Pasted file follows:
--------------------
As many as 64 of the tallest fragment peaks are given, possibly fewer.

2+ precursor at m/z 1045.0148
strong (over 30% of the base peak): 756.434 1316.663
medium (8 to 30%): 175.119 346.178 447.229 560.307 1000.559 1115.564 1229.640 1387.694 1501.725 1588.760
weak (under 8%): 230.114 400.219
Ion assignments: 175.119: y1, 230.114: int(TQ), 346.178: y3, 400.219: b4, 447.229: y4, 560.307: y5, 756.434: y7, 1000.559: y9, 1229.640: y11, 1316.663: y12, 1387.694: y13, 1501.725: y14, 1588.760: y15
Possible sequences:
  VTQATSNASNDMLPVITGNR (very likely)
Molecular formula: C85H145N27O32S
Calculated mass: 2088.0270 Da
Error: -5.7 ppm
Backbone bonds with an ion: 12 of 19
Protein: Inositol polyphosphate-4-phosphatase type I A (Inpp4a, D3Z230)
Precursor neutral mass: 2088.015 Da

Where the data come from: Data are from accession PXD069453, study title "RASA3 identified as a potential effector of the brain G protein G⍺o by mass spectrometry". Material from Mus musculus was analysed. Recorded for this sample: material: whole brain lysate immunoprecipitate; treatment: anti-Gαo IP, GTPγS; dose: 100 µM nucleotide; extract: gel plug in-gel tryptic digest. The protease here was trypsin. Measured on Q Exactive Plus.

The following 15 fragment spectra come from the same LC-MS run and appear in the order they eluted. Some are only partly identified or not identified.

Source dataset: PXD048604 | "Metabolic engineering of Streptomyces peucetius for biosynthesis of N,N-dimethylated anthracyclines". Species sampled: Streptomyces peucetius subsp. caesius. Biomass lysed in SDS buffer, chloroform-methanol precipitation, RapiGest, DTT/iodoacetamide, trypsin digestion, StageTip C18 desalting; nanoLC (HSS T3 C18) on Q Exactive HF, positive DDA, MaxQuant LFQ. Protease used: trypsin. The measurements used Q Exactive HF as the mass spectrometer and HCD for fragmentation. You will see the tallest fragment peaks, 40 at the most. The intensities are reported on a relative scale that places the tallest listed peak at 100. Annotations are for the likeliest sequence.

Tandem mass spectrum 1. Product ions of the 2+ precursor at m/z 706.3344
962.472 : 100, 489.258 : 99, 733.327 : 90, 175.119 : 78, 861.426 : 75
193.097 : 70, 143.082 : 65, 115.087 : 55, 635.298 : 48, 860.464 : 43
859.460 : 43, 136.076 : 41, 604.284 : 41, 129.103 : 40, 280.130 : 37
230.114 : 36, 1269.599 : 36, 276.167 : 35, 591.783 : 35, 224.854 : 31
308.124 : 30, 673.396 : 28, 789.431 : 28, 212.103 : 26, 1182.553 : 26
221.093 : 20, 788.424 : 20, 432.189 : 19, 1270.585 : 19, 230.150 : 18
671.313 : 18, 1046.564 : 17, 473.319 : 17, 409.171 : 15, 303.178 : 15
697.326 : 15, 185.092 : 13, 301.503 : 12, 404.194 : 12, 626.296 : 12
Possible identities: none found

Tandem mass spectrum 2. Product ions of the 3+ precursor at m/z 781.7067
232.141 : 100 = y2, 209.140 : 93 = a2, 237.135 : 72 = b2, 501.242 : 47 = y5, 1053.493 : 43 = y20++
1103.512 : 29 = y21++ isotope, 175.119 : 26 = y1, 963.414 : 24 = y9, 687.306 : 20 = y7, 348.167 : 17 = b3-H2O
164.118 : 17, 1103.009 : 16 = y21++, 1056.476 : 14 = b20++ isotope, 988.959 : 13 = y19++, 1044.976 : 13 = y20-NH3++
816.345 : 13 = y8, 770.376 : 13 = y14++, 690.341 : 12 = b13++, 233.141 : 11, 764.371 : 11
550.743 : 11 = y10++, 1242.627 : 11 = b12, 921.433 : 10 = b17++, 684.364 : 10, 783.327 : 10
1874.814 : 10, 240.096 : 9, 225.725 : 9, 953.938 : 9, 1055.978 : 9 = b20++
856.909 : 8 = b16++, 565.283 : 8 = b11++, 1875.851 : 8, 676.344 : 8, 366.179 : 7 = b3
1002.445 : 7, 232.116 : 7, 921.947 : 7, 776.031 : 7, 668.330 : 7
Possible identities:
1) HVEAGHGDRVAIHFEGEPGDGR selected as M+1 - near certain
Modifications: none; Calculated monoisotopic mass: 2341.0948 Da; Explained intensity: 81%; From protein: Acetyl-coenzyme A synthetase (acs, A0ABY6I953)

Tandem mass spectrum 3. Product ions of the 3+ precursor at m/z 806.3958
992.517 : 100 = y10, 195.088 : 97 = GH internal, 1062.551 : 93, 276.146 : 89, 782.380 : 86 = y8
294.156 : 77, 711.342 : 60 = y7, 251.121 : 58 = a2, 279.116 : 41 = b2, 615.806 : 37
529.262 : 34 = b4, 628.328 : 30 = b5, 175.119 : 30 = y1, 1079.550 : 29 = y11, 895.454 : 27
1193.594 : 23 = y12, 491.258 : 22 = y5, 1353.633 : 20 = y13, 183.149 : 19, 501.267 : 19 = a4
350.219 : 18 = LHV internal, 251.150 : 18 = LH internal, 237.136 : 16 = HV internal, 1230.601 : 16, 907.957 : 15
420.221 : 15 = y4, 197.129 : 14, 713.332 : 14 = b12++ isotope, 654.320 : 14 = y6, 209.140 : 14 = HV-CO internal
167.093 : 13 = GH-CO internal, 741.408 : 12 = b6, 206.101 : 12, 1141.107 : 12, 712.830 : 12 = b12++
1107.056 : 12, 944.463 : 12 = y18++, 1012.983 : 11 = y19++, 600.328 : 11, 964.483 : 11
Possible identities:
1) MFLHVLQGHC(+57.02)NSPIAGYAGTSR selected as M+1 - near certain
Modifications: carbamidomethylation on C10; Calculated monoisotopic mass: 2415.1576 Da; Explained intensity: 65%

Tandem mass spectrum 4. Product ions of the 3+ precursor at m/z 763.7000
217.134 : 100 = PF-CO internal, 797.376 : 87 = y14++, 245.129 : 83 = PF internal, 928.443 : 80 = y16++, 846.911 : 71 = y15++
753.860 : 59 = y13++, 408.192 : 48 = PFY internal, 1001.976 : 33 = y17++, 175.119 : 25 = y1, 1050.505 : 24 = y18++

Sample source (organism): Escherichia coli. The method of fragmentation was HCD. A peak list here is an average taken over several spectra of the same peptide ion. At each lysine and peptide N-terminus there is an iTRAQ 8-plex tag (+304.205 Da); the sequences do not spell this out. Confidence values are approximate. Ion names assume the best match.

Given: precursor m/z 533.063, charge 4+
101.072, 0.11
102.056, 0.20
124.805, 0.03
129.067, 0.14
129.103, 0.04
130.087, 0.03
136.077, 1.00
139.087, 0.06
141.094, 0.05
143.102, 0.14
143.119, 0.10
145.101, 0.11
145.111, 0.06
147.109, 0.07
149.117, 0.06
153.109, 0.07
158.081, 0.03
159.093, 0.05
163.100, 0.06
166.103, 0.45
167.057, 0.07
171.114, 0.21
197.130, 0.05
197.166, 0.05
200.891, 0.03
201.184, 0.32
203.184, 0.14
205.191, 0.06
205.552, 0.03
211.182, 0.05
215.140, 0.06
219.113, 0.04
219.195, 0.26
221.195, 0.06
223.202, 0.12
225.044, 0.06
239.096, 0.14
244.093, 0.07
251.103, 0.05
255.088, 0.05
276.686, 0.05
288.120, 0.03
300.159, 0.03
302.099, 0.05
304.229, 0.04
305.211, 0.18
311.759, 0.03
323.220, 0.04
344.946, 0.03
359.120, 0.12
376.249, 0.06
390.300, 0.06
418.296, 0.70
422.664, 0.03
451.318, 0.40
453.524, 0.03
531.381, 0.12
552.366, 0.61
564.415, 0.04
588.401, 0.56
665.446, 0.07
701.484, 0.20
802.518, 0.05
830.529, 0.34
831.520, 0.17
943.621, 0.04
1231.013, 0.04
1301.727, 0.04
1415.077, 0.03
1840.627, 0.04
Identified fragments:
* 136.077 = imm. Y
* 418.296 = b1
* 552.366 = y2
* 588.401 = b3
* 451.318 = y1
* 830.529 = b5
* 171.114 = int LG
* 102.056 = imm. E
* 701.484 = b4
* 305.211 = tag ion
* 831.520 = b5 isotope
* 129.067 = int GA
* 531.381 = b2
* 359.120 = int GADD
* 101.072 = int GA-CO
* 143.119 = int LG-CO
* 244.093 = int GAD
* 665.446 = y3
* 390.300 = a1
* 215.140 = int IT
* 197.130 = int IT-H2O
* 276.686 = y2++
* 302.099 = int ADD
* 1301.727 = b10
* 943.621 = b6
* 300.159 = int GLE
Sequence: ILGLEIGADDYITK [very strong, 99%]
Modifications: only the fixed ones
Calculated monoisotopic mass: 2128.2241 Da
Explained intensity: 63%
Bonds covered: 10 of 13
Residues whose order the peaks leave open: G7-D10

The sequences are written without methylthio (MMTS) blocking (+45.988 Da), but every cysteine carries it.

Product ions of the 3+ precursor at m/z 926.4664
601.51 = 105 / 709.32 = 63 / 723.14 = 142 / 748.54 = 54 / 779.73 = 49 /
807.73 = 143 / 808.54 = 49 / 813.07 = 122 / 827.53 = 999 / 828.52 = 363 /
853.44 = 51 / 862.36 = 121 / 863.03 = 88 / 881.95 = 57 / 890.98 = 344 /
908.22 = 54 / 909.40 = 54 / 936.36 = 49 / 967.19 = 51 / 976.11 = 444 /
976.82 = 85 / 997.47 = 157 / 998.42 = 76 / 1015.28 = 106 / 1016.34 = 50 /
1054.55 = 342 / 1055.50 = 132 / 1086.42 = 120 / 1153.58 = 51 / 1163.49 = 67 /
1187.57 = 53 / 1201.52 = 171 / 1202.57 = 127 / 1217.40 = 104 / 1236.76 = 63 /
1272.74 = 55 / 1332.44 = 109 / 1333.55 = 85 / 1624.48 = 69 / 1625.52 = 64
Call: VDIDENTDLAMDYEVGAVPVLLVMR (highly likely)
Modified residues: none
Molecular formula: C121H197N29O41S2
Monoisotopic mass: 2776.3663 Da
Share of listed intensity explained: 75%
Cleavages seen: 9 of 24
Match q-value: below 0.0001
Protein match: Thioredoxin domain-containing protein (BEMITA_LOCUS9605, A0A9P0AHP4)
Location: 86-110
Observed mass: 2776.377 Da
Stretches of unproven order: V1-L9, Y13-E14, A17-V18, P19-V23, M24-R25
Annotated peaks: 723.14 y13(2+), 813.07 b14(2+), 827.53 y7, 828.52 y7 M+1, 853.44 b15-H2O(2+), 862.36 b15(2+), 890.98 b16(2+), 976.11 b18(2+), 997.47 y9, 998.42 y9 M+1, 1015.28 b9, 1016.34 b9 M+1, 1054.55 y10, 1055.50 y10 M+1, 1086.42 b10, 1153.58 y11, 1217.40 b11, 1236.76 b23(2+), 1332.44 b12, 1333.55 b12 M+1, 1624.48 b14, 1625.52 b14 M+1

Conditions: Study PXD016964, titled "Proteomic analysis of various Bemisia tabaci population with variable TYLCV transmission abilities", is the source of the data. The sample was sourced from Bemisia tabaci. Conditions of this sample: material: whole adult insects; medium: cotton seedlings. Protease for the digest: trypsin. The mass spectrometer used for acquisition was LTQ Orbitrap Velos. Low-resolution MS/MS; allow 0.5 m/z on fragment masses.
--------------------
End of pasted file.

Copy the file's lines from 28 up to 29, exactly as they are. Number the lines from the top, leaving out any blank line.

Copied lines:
Tandem mass spectrum 2. Product ions of the 3+ precursor at m/z 781.7067
232.141 : 100 = y2, 209.140 : 93 = a2, 237.135 : 72 = b2, 501.242 : 47 = y5, 1053.493 : 43 = y20++